‘Sinified’ religion has a role to play in Xi’s elevation of the United Front (UF) into a foreign policy tool. Informed by Qing imperial policy, CCP voices highlight the potential of state-managed Buddhism to advance PRC policy in Mongolia, where it has become a salient component of UF activity. Attention has been paid to the ongoing Jebtsundamba Khutugtu succession process, a sensitive issue, as it is perceived as a challenge the CCP’s neo-imperial reincarnation management system, which will undergo a major test when it comes to the selection of the next Dalai Lama reincarnation.

16 July 2018

Is China Influencing Pakistan’s Elections?

By Muhammad Akbar Notezai

As an emerging power in the region, China is closely watching the developments taking place in the South Asia region. It is in China’s best interests to have friendly governments in neighboring countries, and to a large extent, Beijing is succeeding. China has been meticulously working to attract South Asian countries, big and small alike, by all means. One of China’s friendliest neighbors is Pakistan. When al-Qaeda chief Osama bin Laden was assassinated by U.S. forces on May 2, 2011 in Pakistan’s garrison city of Abbotabad, Pakistan put all its eggs in China’s basket. As a result of this paradigm shift, Pakistan has put the highest priority on its friendship with China. For Pakistan, whether China can replace the United States or not is a separate debate, but one thing is sure: since 2011, China has increased its presence in the country, as seen most readily in the China-Pakistan Economic Corridor (CPEC), the multibillion-dollar project announced in 2014.

How Rare Earths (What?) Could Be Crucial in a U.S.-China Trade War

By Alexandra Stevenson

KUANTAN, Malaysia — Amanda Lacaze grabbed her iPhone and rattled off the names of the special minerals needed to make it. The screen was polished with lanthanum and cerium. The inside has a magnet made with neodymium and praseodymium. Those minerals almost certainly came from China. Ms. Lacaze’s job is to give the world an alternative source, in case a global trade war spirals out of control and China cuts off supply. Right now, she can’t. Her company, Lynas Corporation, can provide only a fraction of the minerals — known as rare earths — that China produces. And even that source isn’t a sure thing: The work is so volatile, complex and expensive that Lynas once came close to collapsing.

Welcome to the modern military: China’s new combat units prepare for electronic warfare

Minnie Chan
The war games, which started on Monday and test reconnaissance, electronic communication, cybersecurity, air strikes and other battle skills, are aimed at increasing ground troops’ understanding of modern warfare, and fostering new strategic ground force commanders after a sweeping PLA overhaul. More than 50 combat units involving about 2,100 officers are taking part at five training bases. They include airborne troops, special forces and electronic warfare experts from ground forces from the Eastern, Western, Northern, Southern and Central command theatres, according to official social media accounts.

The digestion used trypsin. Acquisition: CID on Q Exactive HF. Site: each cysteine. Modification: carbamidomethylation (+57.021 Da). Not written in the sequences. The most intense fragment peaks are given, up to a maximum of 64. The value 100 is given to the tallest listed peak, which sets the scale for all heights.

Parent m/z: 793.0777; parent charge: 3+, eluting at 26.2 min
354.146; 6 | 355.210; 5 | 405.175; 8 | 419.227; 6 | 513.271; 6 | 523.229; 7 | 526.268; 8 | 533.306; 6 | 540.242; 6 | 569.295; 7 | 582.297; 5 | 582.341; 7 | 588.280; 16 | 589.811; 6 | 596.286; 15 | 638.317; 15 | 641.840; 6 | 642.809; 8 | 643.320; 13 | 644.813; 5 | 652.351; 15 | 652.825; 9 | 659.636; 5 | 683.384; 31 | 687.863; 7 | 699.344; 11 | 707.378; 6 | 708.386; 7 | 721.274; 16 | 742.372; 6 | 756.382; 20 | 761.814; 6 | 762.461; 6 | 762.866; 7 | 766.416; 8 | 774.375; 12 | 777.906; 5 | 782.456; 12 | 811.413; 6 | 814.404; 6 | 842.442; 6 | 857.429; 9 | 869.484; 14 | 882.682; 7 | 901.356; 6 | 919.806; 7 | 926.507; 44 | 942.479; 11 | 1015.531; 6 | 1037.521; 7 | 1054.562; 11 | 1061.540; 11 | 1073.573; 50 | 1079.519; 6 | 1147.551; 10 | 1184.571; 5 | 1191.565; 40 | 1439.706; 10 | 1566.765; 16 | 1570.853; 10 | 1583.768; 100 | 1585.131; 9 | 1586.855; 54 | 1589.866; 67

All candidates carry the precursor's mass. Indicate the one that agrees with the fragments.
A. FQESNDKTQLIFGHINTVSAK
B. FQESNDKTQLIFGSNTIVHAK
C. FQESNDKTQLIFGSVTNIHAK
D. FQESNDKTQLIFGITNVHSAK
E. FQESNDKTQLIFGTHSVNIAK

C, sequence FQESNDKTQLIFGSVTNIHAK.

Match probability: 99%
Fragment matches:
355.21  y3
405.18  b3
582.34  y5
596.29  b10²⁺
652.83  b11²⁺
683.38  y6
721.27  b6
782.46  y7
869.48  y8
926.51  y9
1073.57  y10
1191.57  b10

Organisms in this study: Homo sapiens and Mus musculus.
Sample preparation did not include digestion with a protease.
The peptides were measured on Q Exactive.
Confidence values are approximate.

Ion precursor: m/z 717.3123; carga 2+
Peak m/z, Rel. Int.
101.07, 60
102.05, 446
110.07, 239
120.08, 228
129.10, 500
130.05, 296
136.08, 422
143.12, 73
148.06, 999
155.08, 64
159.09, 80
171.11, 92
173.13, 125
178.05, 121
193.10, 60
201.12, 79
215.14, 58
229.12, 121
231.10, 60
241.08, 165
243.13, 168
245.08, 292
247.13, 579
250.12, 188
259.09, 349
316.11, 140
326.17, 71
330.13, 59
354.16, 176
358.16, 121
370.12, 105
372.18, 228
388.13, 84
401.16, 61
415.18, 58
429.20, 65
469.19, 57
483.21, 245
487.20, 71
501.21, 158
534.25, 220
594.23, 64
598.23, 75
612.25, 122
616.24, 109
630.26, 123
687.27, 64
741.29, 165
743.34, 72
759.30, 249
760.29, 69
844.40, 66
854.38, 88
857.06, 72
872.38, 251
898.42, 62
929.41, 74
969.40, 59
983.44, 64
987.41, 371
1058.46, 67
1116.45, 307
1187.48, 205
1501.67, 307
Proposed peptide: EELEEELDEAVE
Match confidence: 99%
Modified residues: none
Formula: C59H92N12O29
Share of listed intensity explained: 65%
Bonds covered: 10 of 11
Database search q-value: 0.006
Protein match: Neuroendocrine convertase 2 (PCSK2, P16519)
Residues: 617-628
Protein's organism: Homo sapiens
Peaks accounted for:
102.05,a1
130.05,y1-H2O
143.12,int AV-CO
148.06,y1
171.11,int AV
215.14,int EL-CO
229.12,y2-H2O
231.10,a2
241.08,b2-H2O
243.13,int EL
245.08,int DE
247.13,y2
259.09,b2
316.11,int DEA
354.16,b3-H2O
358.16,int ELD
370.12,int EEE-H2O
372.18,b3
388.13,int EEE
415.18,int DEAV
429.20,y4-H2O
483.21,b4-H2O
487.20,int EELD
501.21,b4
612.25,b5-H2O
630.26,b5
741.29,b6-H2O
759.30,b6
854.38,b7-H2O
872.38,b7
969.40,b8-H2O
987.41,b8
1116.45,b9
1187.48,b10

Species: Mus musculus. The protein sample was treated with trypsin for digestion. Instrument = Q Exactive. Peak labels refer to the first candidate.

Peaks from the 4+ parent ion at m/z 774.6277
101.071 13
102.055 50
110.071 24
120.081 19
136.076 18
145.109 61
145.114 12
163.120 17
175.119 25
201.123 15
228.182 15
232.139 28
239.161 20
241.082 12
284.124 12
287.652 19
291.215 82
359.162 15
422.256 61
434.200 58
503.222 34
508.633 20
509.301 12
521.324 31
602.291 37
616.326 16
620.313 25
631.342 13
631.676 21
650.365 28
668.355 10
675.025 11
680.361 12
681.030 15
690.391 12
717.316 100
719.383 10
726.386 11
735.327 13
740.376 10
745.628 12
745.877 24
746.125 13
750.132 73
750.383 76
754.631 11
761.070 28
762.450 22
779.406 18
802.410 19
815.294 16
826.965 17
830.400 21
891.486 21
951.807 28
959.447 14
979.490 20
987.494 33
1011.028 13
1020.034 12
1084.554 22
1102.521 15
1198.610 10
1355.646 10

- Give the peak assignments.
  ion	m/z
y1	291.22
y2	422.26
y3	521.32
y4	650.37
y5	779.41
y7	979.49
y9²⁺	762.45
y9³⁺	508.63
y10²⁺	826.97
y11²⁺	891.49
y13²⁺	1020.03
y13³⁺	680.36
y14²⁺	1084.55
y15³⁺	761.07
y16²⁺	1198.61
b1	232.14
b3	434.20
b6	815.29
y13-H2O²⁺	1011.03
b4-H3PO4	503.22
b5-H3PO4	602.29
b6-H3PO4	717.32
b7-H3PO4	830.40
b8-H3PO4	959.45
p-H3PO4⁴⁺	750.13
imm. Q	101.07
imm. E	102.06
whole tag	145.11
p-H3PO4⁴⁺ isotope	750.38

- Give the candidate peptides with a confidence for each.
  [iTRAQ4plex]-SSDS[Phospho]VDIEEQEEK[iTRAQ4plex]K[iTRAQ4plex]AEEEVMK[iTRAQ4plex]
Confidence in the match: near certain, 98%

Who the US and China have trade disputes with

John McKenna

Not long after US tariffs on $34 billion worth of Chinese goods kicked in, the Chinese government has responded by imposing its own 5% tariff on 545 US products, also worth a total of $34 billion. Trade disputes are nothing new for the two economic superpowers, and they are not confined to targeting each other. In total, China and the US have more than 300 disputes with different countries and trading blocks.

US-China Trade: China Is Building Bridges With The World While The US Puts Up Walls

by Yuka Kobayashi

China first built its famous Great Wall in the Qin dynasty during the third century BC. Never has there been a greater symbol of protectionism. But today China is outward facing to protect its national interests. It is building bridges, as well as railways, roads and infrastructure, and embedding itself at the heart of the global trade systemThe unfolding trade dispute between the US and China follows a scramble for influence by both countries to set the rules, regulations and standards for trade and investment. The crux of the US-China trade dispute lies in the declining power of the US, which is reacting to the fact that China has been catching up and closing the gap with it over the past decade.